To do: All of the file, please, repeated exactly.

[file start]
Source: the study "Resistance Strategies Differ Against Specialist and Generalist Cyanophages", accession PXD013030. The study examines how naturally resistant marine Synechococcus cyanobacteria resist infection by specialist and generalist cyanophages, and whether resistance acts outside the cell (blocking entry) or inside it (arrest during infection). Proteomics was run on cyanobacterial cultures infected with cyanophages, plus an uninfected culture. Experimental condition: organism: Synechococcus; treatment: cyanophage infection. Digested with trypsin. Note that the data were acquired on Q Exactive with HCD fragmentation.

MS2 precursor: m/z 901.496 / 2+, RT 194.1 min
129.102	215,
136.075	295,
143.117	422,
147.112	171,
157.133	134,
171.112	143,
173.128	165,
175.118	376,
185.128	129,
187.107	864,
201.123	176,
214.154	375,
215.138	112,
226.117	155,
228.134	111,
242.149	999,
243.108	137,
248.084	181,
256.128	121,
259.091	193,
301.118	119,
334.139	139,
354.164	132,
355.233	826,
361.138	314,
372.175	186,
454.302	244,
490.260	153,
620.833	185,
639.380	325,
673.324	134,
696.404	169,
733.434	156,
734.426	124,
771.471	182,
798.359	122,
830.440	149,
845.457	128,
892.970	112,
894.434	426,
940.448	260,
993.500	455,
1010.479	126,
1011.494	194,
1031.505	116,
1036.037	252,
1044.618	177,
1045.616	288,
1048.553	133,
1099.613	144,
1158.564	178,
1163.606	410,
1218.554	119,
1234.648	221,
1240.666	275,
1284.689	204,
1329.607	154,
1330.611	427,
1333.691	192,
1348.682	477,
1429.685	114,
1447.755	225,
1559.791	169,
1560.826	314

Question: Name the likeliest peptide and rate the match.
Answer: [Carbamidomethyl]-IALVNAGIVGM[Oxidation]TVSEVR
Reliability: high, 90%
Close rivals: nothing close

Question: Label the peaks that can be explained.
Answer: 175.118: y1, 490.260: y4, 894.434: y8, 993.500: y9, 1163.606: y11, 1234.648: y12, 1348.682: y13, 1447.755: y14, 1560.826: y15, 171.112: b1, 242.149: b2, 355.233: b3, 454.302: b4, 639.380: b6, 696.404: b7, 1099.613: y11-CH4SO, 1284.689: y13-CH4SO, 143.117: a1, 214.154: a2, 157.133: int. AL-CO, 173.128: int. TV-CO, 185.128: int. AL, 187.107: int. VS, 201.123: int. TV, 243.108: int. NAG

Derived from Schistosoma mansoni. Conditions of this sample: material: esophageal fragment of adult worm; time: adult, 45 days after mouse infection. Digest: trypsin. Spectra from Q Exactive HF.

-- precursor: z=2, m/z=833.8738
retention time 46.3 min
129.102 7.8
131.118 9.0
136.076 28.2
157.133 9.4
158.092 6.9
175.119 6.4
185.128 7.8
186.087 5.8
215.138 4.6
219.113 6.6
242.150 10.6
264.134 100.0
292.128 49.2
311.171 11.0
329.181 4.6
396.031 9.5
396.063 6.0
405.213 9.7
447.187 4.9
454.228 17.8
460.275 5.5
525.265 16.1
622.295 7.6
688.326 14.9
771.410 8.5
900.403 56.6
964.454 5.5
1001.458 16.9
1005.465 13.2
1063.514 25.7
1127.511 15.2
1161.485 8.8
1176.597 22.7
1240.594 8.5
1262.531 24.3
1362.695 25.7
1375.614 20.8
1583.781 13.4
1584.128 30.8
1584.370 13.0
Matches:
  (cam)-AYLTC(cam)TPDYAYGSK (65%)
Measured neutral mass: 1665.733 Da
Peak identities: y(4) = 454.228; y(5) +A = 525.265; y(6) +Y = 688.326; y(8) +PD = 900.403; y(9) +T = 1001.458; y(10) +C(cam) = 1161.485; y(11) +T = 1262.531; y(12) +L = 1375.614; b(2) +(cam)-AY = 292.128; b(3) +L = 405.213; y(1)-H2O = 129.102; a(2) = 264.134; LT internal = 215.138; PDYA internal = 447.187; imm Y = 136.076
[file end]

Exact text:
Source: the study "Resistance Strategies Differ Against Specialist and Generalist Cyanophages", accession PXD013030. The study examines how naturally resistant marine Synechococcus cyanobacteria resist infection by specialist and generalist cyanophages, and whether resistance acts outside the cell (blocking entry) or inside it (arrest during infection). Proteomics was run on cyanobacterial cultures infected with cyanophages, plus an uninfected culture. Experimental condition: organism: Synechococcus; treatment: cyanophage infection. Digested with trypsin. Note that the data were acquired on Q Exactive with HCD fragmentation.

MS2 precursor: m/z 901.496 / 2+, RT 194.1 min
129.102	215,
136.075	295,
143.117	422,
147.112	171,
157.133	134,
171.112	143,
173.128	165,
175.118	376,
185.128	129,
187.107	864,
201.123	176,
214.154	375,
215.138	112,
226.117	155,
228.134	111,
242.149	999,
243.108	137,
248.084	181,
256.128	121,
259.091	193,
301.118	119,
334.139	139,
354.164	132,
355.233	826,
361.138	314,
372.175	186,
454.302	244,
490.260	153,
620.833	185,
639.380	325,
673.324	134,
696.404	169,
733.434	156,
734.426	124,
771.471	182,
798.359	122,
830.440	149,
845.457	128,
892.970	112,
894.434	426,
940.448	260,
993.500	455,
1010.479	126,
1011.494	194,
1031.505	116,
1036.037	252,
1044.618	177,
1045.616	288,
1048.553	133,
1099.613	144,
1158.564	178,
1163.606	410,
1218.554	119,
1234.648	221,
1240.666	275,
1284.689	204,
1329.607	154,
1330.611	427,
1333.691	192,
1348.682	477,
1429.685	114,
1447.755	225,
1559.791	169,
1560.826	314

Question: Name the likeliest peptide and rate the match.
Answer: [Carbamidomethyl]-IALVNAGIVGM[Oxidation]TVSEVR
Reliability: high, 90%
Close rivals: nothing close

Question: Label the peaks that can be explained.
Answer: 175.118: y1, 490.260: y4, 894.434: y8, 993.500: y9, 1163.606: y11, 1234.648: y12, 1348.682: y13, 1447.755: y14, 1560.826: y15, 171.112: b1, 242.149: b2, 355.233: b3, 454.302: b4, 639.380: b6, 696.404: b7, 1099.613: y11-CH4SO, 1284.689: y13-CH4SO, 143.117: a1, 214.154: a2, 157.133: int. AL-CO, 173.128: int. TV-CO, 185.128: int. AL, 187.107: int. VS, 201.123: int. TV, 243.108: int. NAG

Derived from Schistosoma mansoni. Conditions of this sample: material: esophageal fragment of adult worm; time: adult, 45 days after mouse infection. Digest: trypsin. Spectra from Q Exactive HF.

-- precursor: z=2, m/z=833.8738
retention time 46.3 min
129.102 7.8
131.118 9.0
136.076 28.2
157.133 9.4
158.092 6.9
175.119 6.4
185.128 7.8
186.087 5.8
215.138 4.6
219.113 6.6
242.150 10.6
264.134 100.0
292.128 49.2
311.171 11.0
329.181 4.6
396.031 9.5
396.063 6.0
405.213 9.7
447.187 4.9
454.228 17.8
460.275 5.5
525.265 16.1
622.295 7.6
688.326 14.9
771.410 8.5
900.403 56.6
964.454 5.5
1001.458 16.9
1005.465 13.2
1063.514 25.7
1127.511 15.2
1161.485 8.8
1176.597 22.7
1240.594 8.5
1262.531 24.3
1362.695 25.7
1375.614 20.8
1583.781 13.4
1584.128 30.8
1584.370 13.0
Matches:
  (cam)-AYLTC(cam)TPDYAYGSK (65%)
Measured neutral mass: 1665.733 Da
Peak identities: y(4) = 454.228; y(5) +A = 525.265; y(6) +Y = 688.326; y(8) +PD = 900.403; y(9) +T = 1001.458; y(10) +C(cam) = 1161.485; y(11) +T = 1262.531; y(12) +L = 1375.614; b(2) +(cam)-AY = 292.128; b(3) +L = 405.213; y(1)-H2O = 129.102; a(2) = 264.134; LT internal = 215.138; PDYA internal = 447.187; imm Y = 136.076